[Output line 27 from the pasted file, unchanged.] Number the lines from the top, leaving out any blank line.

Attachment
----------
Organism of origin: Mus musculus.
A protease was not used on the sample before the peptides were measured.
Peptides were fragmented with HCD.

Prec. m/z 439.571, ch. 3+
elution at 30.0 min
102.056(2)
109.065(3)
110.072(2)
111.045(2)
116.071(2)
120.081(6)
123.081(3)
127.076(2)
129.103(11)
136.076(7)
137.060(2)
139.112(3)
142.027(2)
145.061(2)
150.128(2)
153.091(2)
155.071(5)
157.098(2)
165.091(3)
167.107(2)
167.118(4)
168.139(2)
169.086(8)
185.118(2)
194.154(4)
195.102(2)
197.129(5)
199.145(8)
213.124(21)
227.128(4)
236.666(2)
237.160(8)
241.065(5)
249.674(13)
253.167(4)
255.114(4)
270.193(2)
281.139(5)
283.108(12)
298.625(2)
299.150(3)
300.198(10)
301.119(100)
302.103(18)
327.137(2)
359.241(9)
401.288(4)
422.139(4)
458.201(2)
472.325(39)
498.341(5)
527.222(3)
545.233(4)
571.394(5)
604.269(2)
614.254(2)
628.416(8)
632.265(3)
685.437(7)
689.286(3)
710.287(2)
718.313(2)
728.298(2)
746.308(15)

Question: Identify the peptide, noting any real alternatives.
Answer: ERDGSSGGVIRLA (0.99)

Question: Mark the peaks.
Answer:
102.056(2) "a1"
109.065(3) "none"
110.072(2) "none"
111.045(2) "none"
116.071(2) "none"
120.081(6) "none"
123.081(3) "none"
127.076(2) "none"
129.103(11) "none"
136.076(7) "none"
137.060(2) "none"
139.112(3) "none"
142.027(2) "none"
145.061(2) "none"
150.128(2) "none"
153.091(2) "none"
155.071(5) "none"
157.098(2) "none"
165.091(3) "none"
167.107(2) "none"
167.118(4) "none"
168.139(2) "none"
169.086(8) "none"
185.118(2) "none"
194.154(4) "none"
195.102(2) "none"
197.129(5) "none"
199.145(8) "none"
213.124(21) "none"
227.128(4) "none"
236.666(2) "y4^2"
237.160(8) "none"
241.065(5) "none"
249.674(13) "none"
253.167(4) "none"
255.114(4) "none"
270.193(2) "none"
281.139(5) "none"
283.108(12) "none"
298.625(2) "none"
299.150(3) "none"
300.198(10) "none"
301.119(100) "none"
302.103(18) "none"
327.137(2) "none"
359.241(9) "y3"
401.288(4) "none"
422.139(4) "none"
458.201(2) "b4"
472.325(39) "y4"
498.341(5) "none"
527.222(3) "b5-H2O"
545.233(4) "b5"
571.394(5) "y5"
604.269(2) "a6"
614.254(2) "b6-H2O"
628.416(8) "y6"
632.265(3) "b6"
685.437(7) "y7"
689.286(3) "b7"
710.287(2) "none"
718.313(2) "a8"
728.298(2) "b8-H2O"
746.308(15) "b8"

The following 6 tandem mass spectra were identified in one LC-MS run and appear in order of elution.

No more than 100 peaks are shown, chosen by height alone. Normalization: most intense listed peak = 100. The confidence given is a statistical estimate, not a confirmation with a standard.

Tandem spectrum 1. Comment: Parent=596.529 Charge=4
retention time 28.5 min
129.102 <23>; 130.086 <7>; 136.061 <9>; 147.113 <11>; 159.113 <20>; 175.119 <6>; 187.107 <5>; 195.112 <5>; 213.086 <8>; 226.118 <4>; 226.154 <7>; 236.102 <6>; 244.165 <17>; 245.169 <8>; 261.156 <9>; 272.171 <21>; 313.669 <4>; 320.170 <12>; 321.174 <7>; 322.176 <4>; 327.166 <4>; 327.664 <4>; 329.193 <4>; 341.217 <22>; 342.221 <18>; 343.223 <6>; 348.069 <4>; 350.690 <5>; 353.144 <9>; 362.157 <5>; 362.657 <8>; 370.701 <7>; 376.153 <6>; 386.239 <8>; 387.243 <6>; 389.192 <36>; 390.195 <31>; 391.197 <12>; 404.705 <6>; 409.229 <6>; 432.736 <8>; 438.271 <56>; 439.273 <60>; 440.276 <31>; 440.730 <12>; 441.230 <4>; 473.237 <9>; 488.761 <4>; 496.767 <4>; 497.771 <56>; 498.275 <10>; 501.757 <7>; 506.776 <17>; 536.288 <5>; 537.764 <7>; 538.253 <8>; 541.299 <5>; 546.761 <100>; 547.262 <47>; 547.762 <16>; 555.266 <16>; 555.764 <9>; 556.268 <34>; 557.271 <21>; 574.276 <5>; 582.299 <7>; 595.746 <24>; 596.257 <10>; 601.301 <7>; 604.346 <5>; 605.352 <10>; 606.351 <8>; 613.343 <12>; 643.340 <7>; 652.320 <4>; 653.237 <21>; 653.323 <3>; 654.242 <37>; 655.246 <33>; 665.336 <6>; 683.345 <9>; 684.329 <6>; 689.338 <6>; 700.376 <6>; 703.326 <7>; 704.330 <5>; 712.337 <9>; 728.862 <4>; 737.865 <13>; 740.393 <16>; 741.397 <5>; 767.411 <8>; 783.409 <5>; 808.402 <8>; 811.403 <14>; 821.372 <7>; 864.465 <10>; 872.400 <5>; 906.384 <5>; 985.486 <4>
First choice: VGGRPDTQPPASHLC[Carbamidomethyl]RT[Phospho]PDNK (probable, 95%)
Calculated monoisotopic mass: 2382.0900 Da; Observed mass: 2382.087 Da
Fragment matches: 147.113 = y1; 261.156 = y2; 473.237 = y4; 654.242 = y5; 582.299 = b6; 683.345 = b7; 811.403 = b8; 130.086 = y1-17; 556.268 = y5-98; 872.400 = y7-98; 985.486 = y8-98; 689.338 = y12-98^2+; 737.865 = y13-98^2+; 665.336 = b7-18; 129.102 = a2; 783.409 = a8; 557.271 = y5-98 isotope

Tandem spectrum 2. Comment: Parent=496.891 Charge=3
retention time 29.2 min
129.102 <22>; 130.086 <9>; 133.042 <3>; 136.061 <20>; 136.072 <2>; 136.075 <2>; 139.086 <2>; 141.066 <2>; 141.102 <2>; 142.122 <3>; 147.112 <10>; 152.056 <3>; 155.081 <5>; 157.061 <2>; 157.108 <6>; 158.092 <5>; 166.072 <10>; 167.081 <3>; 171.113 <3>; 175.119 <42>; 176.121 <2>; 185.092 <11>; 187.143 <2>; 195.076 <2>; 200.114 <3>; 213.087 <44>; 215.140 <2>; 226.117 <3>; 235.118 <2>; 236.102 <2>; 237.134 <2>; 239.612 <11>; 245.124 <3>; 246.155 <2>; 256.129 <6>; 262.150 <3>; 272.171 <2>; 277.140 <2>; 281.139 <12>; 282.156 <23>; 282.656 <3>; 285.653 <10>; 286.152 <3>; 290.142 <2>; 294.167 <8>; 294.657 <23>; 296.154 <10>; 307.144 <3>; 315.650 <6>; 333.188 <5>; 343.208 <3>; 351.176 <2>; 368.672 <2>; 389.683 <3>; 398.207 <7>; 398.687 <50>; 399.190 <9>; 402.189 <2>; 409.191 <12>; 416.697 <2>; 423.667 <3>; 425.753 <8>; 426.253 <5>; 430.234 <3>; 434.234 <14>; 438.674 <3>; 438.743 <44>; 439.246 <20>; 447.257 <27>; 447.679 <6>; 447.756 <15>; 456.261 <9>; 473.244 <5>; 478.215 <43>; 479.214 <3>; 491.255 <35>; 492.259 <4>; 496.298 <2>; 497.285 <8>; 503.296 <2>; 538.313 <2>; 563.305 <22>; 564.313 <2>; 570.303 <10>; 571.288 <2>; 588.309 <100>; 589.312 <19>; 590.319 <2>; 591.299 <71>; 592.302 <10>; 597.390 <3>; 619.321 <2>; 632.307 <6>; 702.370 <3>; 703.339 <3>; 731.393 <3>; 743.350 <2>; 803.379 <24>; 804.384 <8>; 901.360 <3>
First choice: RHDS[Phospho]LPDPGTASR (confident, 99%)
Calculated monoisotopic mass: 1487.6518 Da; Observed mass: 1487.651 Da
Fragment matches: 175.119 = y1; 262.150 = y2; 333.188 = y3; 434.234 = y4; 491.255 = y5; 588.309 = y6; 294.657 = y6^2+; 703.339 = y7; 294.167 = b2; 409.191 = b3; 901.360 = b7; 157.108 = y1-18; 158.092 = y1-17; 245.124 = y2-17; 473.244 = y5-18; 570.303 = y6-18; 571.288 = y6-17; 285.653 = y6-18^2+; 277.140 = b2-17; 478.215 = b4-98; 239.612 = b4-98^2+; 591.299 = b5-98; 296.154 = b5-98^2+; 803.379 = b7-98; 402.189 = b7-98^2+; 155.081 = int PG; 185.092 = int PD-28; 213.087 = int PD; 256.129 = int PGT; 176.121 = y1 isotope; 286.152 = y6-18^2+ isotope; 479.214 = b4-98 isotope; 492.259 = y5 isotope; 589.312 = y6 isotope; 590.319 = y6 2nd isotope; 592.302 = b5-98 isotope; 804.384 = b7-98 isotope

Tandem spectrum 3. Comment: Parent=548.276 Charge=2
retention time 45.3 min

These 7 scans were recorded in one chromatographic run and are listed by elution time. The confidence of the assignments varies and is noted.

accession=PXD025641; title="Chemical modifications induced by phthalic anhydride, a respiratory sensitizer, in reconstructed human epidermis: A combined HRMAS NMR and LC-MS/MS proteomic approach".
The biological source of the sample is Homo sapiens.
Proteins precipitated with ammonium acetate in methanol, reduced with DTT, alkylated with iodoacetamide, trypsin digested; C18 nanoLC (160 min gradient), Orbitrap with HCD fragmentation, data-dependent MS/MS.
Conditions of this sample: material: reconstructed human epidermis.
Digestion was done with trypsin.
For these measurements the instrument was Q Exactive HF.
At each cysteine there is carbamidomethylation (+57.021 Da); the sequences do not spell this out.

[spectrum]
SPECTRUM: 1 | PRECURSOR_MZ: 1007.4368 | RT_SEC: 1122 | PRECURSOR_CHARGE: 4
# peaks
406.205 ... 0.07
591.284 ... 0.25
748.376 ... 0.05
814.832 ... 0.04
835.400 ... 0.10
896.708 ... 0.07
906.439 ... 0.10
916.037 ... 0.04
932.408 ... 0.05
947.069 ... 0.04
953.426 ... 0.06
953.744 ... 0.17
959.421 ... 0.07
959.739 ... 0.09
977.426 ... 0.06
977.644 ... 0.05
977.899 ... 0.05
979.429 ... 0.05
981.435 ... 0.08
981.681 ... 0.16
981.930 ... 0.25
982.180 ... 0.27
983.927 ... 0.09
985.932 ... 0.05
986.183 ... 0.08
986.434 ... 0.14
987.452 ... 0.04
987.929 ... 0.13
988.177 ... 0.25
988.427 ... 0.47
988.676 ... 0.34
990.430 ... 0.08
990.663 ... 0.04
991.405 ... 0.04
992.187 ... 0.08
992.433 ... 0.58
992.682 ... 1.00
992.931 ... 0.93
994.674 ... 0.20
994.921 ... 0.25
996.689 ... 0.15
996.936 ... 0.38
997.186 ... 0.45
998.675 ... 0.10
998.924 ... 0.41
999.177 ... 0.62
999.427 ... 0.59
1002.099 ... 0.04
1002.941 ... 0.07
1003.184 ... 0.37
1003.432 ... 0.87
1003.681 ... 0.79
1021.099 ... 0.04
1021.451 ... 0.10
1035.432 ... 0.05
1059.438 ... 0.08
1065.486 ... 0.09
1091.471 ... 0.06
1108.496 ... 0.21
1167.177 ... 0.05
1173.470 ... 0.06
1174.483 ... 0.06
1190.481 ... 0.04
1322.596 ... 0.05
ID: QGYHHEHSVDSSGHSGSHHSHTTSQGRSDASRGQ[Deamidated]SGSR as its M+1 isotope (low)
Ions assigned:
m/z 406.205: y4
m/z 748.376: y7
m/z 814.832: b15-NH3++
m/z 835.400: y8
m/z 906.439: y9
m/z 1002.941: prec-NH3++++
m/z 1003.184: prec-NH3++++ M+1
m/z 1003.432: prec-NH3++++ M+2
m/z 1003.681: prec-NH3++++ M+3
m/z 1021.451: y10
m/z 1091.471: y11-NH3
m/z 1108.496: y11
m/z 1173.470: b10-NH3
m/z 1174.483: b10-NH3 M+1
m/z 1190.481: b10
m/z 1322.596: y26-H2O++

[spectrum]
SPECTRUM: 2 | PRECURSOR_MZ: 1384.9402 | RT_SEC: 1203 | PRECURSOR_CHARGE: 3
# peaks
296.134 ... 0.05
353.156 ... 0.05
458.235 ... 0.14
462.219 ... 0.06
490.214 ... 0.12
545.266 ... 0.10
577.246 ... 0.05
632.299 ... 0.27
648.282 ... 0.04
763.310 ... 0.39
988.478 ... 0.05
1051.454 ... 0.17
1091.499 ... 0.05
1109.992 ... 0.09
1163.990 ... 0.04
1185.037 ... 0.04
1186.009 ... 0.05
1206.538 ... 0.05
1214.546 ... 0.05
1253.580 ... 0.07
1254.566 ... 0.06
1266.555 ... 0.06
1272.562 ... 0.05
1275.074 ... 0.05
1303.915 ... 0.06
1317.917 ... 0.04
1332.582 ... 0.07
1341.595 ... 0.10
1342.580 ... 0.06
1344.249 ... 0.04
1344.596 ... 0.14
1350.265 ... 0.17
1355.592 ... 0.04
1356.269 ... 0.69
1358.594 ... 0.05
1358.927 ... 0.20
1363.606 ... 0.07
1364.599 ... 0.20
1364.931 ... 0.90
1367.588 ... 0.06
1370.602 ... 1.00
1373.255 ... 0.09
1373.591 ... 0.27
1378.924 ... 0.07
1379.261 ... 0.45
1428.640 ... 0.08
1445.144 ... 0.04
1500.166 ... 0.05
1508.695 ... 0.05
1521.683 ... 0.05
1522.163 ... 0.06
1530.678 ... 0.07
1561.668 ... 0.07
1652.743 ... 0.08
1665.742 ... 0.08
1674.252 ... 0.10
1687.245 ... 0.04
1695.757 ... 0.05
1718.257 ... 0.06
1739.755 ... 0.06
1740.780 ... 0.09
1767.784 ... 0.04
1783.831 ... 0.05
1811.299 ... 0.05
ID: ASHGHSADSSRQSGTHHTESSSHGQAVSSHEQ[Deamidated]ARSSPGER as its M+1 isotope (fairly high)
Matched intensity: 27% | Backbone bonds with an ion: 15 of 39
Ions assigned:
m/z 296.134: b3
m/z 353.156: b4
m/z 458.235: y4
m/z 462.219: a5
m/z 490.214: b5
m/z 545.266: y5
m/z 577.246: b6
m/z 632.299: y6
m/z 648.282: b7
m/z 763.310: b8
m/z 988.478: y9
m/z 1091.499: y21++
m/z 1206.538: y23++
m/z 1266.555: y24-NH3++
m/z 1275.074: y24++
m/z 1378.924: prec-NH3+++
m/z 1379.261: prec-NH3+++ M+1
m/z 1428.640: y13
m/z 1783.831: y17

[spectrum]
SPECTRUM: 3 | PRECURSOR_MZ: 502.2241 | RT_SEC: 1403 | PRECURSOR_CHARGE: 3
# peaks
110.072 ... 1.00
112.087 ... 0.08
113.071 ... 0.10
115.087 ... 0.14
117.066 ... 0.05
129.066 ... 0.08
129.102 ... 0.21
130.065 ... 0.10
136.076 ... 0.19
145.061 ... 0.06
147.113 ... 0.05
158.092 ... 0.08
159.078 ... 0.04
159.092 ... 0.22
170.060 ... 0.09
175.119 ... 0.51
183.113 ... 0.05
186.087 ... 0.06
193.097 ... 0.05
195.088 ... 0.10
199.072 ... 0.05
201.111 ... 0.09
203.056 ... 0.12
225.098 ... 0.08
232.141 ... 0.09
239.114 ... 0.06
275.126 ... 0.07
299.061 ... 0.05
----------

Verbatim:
168.139(2)